Informed Teaching Through Design and Reflection: Pre-Service Teachers' Multimodal Writing History Memoirs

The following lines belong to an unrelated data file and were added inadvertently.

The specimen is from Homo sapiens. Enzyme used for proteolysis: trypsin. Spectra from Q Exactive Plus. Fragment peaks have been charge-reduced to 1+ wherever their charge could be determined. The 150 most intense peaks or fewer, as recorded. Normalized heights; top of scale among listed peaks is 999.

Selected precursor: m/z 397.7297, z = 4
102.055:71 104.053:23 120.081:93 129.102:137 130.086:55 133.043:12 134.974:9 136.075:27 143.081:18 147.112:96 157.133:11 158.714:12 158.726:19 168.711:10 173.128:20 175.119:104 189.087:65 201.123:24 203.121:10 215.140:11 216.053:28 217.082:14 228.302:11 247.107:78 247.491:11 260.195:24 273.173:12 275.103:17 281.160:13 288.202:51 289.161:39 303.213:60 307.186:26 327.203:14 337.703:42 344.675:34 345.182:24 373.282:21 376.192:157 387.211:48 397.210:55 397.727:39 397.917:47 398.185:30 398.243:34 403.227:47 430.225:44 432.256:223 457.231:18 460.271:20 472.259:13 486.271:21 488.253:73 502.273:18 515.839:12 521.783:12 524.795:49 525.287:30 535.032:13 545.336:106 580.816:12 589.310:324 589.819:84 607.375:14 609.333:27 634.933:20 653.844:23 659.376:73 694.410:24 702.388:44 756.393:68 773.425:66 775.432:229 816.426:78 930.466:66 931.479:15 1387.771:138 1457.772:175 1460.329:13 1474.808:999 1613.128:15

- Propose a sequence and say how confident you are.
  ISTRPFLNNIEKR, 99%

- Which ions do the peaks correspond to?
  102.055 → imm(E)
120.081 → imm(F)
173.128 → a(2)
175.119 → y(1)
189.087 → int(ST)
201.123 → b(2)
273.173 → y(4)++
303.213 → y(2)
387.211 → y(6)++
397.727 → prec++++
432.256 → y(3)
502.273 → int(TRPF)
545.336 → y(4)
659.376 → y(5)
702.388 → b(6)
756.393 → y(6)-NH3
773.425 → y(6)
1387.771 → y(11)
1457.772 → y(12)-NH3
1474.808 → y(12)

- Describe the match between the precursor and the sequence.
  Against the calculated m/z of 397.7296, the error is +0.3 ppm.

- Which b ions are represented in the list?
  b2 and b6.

While the literacy narrative genre has been studied in first-year composition and methods of teaching courses, investigations of the literacy narrative as a multimodal project for pre-service teachers (PSTs) of English Language Arts remain scarce. This research shares a qualitative classroom-based case study that focuses on a literacy narrative project, redesigned as a Multimodal Writing History Memoir (see Appendix 1), the first assignment in a required writing methods course in a teacher training program for English Language Arts (ELA) teachers at a large public university in the southwest. The study took place during the fall semester of 2019 with 15 ELA undergraduate pre-service English Education or Secondary Education majors. The study described here examined the implementation and outcomes of the multimodal writing history memoir with goals of better understanding how ELA PSTs design and compose multimodally, of understanding the topics and content they included in their memoirs, to discover how this project reflected PSTs’ ideas about teaching writing in their future classrooms. The memoir project invited pre-service teachers to infuse written, audio, and visual text while making use of at least four different mediums of their choice. Through combined theoretical frames, I explored semiotics, as well as pre-service teachers’ use of multiliteracies as they examined their conceptions of what it means to compose. In this qualitative analysis, I collected students’ memoirs and writing samples associated with the assignment, a demographics survey, and individual mid-semester interviews. The writing activities associated with the memoir included a series of quick writes (Kittle, 2009), responses to questions about writing and teachers’ responsibilities when it comes to teaching composition, and letters students wrote to one another during a peer review workshop. Additionally, my final data source included the handwritten notes I took during the presentations students gave to share their memoirs. Some discoveries I made center on the nuanced impact of acts of personal writing for PSTs, some of the specific teaching strategies and areas of teaching focus participants relayed, and specifically, how participants worked with and thought about teaching multimodal composition.